“Mommy…” pulled me awake at just after midnight.
“I don’t feel very good…” my daughter said as she crawled into bed with me.
And she didn’t. Burning up with a fever of 103, Mother’s Day started early with the mad scramble that comes with sick children – searching for medicine and throw up pots, praying for a quick painless passage and hopes that it’s really nothing…
“I think I’m going to be sick…”
“Happy Mother’s Day,” I thought as I pulled my daughter’s hair away from her face just in time.
Nursing sick children is not one of my strengths as a mother. Helping bolster their self-esteem and self-love; helping find solutions to emotional concerns, encouraging independence and putting on the odd band-aide is a strength, but caring nurturing doting nursing – not so much.
Spending Mother’s Day out of my happy mothering place was not exactly what I had in mind, but it proved a wonderful reminder for me of the challenges of single parenting and the importance of giving myself permission to take a “me break.” Regardless of whether or not one has a partner at home for support with chores and sick children, mothers all too often take on the role of caring for the needs of everyone and putting themselves at the bottom of the list, if they make the list at all. Mother’s also carry an intense guilt if they consider their needs and try to take some much needed time for themselves; hence, Mother’s Day, a day of appreciation for all that a mother does.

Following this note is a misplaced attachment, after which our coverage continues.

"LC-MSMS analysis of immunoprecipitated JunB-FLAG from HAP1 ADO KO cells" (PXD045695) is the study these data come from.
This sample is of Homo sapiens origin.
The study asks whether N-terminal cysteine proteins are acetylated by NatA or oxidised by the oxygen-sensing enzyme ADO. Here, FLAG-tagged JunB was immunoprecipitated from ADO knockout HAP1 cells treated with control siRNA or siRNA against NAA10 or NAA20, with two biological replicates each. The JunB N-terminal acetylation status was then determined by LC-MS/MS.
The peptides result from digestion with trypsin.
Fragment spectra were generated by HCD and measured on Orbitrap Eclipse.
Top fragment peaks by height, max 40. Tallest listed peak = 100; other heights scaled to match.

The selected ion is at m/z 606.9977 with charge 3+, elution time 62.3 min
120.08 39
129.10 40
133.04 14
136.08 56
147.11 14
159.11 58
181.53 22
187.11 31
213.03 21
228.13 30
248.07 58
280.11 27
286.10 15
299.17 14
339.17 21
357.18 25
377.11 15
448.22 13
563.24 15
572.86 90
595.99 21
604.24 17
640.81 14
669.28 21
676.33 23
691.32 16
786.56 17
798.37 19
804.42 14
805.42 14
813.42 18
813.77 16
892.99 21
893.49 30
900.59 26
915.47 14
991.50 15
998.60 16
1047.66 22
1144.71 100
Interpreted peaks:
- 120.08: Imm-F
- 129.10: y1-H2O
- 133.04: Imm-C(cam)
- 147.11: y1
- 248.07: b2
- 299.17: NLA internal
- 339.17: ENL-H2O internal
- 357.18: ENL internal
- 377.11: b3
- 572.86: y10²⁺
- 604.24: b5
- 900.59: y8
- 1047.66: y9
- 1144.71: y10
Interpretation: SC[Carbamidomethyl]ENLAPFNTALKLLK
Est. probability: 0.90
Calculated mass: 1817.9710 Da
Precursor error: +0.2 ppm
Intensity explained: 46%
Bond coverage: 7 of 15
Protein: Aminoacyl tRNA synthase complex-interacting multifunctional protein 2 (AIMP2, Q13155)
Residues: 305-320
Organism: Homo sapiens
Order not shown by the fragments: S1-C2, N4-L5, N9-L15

But this Mother’s Day reminded me of the importance of giving myself permission to take some time to do what I want. Despite all of our conditioning to the contrary, taking time for yourself, insisting on time for yourself, does not make you selfish; it keeps you sane. Whether it is shutting the door to the needs of others to have a hot relaxing bath or going for a walk or out with friends for a drink and leaving the sick child at home, taking the time is critical to one’s ability to handle all of the duties and responsibilities we heap upon ourselves as mothers.
So if you struggle with putting your needs first, write yourself a permission slip, show it to the people you care about, and then go and do what you want and need to do guilt free. The people you care about might complain at first, but go anyway because in the end, you’ll feel better and you’ll show people how you value yourself and how you want them to value you.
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